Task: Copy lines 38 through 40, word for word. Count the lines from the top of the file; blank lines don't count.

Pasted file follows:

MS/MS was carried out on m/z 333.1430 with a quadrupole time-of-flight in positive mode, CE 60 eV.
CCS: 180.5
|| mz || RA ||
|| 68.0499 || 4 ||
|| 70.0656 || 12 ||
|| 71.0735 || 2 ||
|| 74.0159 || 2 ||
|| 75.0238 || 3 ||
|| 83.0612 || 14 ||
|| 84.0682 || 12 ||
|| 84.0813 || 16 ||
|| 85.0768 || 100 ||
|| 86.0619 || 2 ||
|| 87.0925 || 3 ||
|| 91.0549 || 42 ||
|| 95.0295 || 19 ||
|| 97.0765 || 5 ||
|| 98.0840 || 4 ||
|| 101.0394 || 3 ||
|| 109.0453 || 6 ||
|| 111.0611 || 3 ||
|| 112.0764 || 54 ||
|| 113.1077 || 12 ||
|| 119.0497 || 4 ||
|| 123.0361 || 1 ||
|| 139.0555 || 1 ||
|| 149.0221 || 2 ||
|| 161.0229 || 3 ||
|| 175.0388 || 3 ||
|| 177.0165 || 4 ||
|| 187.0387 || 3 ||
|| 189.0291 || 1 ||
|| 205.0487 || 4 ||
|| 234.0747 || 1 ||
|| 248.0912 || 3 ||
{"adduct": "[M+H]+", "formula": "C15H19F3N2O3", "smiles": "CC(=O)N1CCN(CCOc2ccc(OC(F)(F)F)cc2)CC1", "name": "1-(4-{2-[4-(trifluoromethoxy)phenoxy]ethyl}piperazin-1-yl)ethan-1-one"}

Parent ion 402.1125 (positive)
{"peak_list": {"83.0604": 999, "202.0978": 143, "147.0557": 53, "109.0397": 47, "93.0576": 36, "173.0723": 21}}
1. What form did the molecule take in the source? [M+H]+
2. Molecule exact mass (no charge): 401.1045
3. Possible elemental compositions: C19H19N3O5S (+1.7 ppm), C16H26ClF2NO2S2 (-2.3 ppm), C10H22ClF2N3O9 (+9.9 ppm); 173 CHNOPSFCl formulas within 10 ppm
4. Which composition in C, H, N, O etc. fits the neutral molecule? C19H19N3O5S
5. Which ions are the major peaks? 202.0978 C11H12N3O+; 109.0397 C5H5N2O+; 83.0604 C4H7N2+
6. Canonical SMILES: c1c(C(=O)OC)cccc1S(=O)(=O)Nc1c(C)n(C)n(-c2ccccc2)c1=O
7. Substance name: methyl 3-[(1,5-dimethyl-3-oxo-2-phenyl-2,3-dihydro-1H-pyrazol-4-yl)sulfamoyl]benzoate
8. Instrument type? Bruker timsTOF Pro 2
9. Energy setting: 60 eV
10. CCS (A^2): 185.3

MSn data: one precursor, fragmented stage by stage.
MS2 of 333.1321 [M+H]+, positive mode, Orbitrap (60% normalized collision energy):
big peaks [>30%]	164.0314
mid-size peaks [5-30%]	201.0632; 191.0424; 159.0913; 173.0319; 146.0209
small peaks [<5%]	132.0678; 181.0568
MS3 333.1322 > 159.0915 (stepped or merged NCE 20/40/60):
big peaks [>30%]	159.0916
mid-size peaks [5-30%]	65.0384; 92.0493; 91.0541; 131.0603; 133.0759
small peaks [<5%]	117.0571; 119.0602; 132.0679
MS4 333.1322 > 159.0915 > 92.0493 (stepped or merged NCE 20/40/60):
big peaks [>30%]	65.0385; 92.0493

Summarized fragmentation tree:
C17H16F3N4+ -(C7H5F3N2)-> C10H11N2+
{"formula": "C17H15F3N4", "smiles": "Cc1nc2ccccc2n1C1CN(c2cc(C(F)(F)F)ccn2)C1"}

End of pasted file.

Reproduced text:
{"peak_list": {"83.0604": 999, "202.0978": 143, "147.0557": 53, "109.0397": 47, "93.0576": 36, "173.0723": 21}}
1. What form did the molecule take in the source? [M+H]+
2. Molecule exact mass (no charge): 401.1045